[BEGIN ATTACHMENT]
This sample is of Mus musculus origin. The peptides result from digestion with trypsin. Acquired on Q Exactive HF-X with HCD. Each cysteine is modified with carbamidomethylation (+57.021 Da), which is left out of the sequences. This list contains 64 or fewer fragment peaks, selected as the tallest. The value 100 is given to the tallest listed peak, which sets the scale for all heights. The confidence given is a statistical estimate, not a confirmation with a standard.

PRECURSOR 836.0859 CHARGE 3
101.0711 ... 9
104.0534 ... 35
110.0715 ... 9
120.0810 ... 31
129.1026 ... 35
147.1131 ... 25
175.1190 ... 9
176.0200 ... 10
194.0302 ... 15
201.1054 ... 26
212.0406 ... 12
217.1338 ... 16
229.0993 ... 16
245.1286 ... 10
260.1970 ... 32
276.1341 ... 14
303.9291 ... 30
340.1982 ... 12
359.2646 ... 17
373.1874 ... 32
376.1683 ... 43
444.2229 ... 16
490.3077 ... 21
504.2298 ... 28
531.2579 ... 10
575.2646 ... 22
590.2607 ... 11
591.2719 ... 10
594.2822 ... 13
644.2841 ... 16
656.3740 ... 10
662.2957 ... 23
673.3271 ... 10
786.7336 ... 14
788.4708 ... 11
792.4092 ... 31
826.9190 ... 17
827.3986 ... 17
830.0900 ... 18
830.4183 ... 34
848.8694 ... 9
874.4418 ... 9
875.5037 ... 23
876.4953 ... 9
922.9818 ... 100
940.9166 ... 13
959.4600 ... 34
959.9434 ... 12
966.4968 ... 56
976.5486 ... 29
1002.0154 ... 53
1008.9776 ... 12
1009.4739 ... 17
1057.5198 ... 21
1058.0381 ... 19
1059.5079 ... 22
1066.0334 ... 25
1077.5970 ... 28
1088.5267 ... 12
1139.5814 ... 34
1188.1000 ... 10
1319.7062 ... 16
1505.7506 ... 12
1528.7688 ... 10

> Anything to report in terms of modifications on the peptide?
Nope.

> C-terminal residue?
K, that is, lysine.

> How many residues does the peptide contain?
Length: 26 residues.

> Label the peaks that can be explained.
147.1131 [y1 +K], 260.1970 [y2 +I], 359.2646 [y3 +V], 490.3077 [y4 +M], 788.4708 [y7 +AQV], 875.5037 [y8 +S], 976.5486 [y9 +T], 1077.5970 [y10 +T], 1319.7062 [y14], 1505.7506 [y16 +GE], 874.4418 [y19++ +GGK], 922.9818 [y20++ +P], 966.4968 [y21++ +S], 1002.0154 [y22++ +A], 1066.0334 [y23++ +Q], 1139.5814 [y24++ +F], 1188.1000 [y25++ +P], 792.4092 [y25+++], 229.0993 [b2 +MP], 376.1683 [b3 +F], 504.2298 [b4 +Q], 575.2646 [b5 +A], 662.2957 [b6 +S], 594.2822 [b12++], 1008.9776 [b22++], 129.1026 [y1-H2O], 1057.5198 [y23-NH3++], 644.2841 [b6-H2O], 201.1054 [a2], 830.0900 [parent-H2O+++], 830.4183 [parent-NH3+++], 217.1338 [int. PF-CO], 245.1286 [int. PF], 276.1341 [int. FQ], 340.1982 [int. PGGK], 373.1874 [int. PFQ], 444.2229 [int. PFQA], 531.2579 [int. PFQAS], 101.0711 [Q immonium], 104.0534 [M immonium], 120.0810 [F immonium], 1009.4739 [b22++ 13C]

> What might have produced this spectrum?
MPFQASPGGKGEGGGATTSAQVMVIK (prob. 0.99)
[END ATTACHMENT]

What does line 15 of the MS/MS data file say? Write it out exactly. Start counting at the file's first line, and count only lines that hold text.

229.0993 ... 16